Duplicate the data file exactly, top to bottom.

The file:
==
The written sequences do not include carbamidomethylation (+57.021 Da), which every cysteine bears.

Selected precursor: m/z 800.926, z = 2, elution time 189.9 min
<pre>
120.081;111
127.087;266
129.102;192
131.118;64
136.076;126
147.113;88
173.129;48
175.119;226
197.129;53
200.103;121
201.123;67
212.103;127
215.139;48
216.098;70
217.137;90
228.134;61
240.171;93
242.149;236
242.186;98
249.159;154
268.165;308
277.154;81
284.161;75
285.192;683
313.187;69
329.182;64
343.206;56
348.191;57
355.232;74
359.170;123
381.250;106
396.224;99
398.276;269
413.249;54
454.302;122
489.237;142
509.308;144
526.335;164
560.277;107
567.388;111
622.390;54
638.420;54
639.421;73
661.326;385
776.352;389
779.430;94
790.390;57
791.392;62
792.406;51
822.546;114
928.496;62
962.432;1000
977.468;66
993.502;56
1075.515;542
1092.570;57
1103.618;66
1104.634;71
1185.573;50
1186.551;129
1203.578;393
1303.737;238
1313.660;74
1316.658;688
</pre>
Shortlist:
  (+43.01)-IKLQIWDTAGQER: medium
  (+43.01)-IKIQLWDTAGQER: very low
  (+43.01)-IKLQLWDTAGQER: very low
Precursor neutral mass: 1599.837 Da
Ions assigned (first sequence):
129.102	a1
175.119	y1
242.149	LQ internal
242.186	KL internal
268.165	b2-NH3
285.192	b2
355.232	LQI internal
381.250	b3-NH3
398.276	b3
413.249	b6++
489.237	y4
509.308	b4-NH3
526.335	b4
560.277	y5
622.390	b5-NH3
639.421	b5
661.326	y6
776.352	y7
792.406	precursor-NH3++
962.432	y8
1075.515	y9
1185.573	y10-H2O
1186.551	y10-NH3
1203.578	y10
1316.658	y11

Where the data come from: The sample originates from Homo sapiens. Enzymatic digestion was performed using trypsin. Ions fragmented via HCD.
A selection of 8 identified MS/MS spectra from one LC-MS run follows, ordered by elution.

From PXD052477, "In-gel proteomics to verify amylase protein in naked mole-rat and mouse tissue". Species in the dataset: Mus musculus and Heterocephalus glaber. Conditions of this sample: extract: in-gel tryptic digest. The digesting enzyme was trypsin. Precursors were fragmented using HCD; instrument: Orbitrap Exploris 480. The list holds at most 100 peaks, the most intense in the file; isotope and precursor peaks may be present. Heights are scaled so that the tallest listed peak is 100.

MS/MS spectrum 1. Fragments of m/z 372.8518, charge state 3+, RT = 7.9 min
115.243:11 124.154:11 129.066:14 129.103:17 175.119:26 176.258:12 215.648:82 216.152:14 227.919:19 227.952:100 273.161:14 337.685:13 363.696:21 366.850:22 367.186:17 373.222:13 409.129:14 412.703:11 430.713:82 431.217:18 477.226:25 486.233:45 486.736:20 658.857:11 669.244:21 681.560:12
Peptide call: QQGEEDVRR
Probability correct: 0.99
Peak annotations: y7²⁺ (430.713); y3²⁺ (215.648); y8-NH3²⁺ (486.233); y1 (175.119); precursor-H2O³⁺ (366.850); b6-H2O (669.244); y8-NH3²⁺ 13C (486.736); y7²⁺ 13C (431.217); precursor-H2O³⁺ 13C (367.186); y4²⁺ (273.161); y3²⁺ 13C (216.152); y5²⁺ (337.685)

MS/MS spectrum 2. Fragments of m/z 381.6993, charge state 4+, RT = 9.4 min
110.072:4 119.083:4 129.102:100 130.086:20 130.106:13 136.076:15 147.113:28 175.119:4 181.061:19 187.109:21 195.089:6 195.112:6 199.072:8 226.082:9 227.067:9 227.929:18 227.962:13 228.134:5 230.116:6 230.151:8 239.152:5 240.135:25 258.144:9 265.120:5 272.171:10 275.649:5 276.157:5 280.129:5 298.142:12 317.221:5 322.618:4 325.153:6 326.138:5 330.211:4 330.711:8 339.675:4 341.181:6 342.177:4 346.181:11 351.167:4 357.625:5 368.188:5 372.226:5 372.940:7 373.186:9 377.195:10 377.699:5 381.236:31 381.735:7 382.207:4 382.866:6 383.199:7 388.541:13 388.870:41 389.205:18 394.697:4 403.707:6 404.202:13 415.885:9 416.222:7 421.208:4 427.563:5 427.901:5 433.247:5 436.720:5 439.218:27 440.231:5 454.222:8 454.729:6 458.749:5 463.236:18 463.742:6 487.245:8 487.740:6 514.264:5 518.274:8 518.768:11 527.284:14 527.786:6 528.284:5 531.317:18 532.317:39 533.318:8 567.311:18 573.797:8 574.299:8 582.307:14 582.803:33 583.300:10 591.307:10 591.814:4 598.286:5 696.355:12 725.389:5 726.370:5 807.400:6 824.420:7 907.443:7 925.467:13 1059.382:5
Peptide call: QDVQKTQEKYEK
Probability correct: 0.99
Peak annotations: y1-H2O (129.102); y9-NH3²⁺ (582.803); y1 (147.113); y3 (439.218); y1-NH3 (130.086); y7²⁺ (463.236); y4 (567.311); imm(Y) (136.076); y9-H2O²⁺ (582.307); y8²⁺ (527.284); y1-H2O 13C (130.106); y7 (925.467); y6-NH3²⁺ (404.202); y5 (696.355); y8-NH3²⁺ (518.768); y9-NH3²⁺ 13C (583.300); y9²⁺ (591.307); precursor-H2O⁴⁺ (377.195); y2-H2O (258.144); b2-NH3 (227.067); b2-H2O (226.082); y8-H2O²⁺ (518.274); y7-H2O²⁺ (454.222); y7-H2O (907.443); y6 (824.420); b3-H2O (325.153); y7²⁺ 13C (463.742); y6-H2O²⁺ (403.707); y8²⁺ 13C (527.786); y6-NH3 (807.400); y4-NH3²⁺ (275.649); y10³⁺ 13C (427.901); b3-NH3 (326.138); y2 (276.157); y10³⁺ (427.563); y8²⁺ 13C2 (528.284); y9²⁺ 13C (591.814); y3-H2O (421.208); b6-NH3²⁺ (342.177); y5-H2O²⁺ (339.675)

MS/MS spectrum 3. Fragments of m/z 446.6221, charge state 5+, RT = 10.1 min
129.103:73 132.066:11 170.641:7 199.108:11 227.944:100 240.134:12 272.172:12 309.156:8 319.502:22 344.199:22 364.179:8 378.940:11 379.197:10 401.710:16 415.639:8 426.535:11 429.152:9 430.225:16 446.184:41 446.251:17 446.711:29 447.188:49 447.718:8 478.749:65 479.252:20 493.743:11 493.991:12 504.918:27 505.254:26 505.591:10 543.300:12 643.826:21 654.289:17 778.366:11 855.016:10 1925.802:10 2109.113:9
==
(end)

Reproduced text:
The written sequences do not include carbamidomethylation (+57.021 Da), which every cysteine bears.

Selected precursor: m/z 800.926, z = 2, elution time 189.9 min
<pre>
120.081;111
127.087;266
129.102;192
131.118;64
136.076;126
147.113;88
173.129;48
175.119;226
197.129;53
200.103;121
201.123;67
212.103;127
215.139;48
216.098;70
217.137;90
228.134;61
240.171;93
242.149;236
242.186;98
249.159;154
268.165;308
277.154;81
284.161;75
285.192;683
313.187;69
329.182;64
343.206;56
348.191;57
355.232;74
359.170;123
381.250;106
396.224;99
398.276;269
413.249;54
454.302;122
489.237;142
509.308;144
526.335;164
560.277;107
567.388;111
622.390;54
638.420;54
639.421;73
661.326;385
776.352;389
779.430;94
790.390;57
791.392;62
792.406;51
822.546;114
928.496;62
962.432;1000
977.468;66
993.502;56
1075.515;542
1092.570;57
1103.618;66
1104.634;71
1185.573;50
1186.551;129
1203.578;393
1303.737;238
1313.660;74
1316.658;688
</pre>
Shortlist:
  (+43.01)-IKLQIWDTAGQER: medium
  (+43.01)-IKIQLWDTAGQER: very low
  (+43.01)-IKLQLWDTAGQER: very low
Precursor neutral mass: 1599.837 Da
Ions assigned (first sequence):
129.102	a1
175.119	y1
242.149	LQ internal
242.186	KL internal
268.165	b2-NH3
285.192	b2
355.232	LQI internal
381.250	b3-NH3
398.276	b3
413.249	b6++
489.237	y4
509.308	b4-NH3
526.335	b4
560.277	y5
622.390	b5-NH3
639.421	b5
661.326	y6
776.352	y7
792.406	precursor-NH3++
962.432	y8
1075.515	y9
1185.573	y10-H2O
1186.551	y10-NH3
1203.578	y10
1316.658	y11

Where the data come from: The sample originates from Homo sapiens. Enzymatic digestion was performed using trypsin. Ions fragmented via HCD.
A selection of 8 identified MS/MS spectra from one LC-MS run follows, ordered by elution.

From PXD052477, "In-gel proteomics to verify amylase protein in naked mole-rat and mouse tissue". Species in the dataset: Mus musculus and Heterocephalus glaber. Conditions of this sample: extract: in-gel tryptic digest. The digesting enzyme was trypsin. Precursors were fragmented using HCD; instrument: Orbitrap Exploris 480. The list holds at most 100 peaks, the most intense in the file; isotope and precursor peaks may be present. Heights are scaled so that the tallest listed peak is 100.

MS/MS spectrum 1. Fragments of m/z 372.8518, charge state 3+, RT = 7.9 min
115.243:11 124.154:11 129.066:14 129.103:17 175.119:26 176.258:12 215.648:82 216.152:14 227.919:19 227.952:100 273.161:14 337.685:13 363.696:21 366.850:22 367.186:17 373.222:13 409.129:14 412.703:11 430.713:82 431.217:18 477.226:25 486.233:45 486.736:20 658.857:11 669.244:21 681.560:12
Peptide call: QQGEEDVRR
Probability correct: 0.99
Peak annotations: y7²⁺ (430.713); y3²⁺ (215.648); y8-NH3²⁺ (486.233); y1 (175.119); precursor-H2O³⁺ (366.850); b6-H2O (669.244); y8-NH3²⁺ 13C (486.736); y7²⁺ 13C (431.217); precursor-H2O³⁺ 13C (367.186); y4²⁺ (273.161); y3²⁺ 13C (216.152); y5²⁺ (337.685)

MS/MS spectrum 2. Fragments of m/z 381.6993, charge state 4+, RT = 9.4 min
110.072:4 119.083:4 129.102:100 130.086:20 130.106:13 136.076:15 147.113:28 175.119:4 181.061:19 187.109:21 195.089:6 195.112:6 199.072:8 226.082:9 227.067:9 227.929:18 227.962:13 228.134:5 230.116:6 230.151:8 239.152:5 240.135:25 258.144:9 265.120:5 272.171:10 275.649:5 276.157:5 280.129:5 298.142:12 317.221:5 322.618:4 325.153:6 326.138:5 330.211:4 330.711:8 339.675:4 341.181:6 342.177:4 346.181:11 351.167:4 357.625:5 368.188:5 372.226:5 372.940:7 373.186:9 377.195:10 377.699:5 381.236:31 381.735:7 382.207:4 382.866:6 383.199:7 388.541:13 388.870:41 389.205:18 394.697:4 403.707:6 404.202:13 415.885:9 416.222:7 421.208:4 427.563:5 427.901:5 433.247:5 436.720:5 439.218:27 440.231:5 454.222:8 454.729:6 458.749:5 463.236:18 463.742:6 487.245:8 487.740:6 514.264:5 518.274:8 518.768:11 527.284:14 527.786:6 528.284:5 531.317:18 532.317:39 533.318:8 567.311:18 573.797:8 574.299:8 582.307:14 582.803:33 583.300:10 591.307:10 591.814:4 598.286:5 696.355:12 725.389:5 726.370:5 807.400:6 824.420:7 907.443:7 925.467:13 1059.382:5
Peptide call: QDVQKTQEKYEK
Probability correct: 0.99
Peak annotations: y1-H2O (129.102); y9-NH3²⁺ (582.803); y1 (147.113); y3 (439.218); y1-NH3 (130.086); y7²⁺ (463.236); y4 (567.311); imm(Y) (136.076); y9-H2O²⁺ (582.307); y8²⁺ (527.284); y1-H2O 13C (130.106); y7 (925.467); y6-NH3²⁺ (404.202); y5 (696.355); y8-NH3²⁺ (518.768); y9-NH3²⁺ 13C (583.300); y9²⁺ (591.307); precursor-H2O⁴⁺ (377.195); y2-H2O (258.144); b2-NH3 (227.067); b2-H2O (226.082); y8-H2O²⁺ (518.274); y7-H2O²⁺ (454.222); y7-H2O (907.443); y6 (824.420); b3-H2O (325.153); y7²⁺ 13C (463.742); y6-H2O²⁺ (403.707); y8²⁺ 13C (527.786); y6-NH3 (807.400); y4-NH3²⁺ (275.649); y10³⁺ 13C (427.901); b3-NH3 (326.138); y2 (276.157); y10³⁺ (427.563); y8²⁺ 13C2 (528.284); y9²⁺ 13C (591.814); y3-H2O (421.208); b6-NH3²⁺ (342.177); y5-H2O²⁺ (339.675)

MS/MS spectrum 3. Fragments of m/z 446.6221, charge state 5+, RT = 10.1 min
129.103:73 132.066:11 170.641:7 199.108:11 227.944:100 240.134:12 272.172:12 309.156:8 319.502:22 344.199:22 364.179:8 378.940:11 379.197:10 401.710:16 415.639:8 426.535:11 429.152:9 430.225:16 446.184:41 446.251:17 446.711:29 447.188:49 447.718:8 478.749:65 479.252:20 493.743:11 493.991:12 504.918:27 505.254:26 505.591:10 543.300:12 643.826:21 654.289:17 778.366:11 855.016:10 1925.802:10 2109.113:9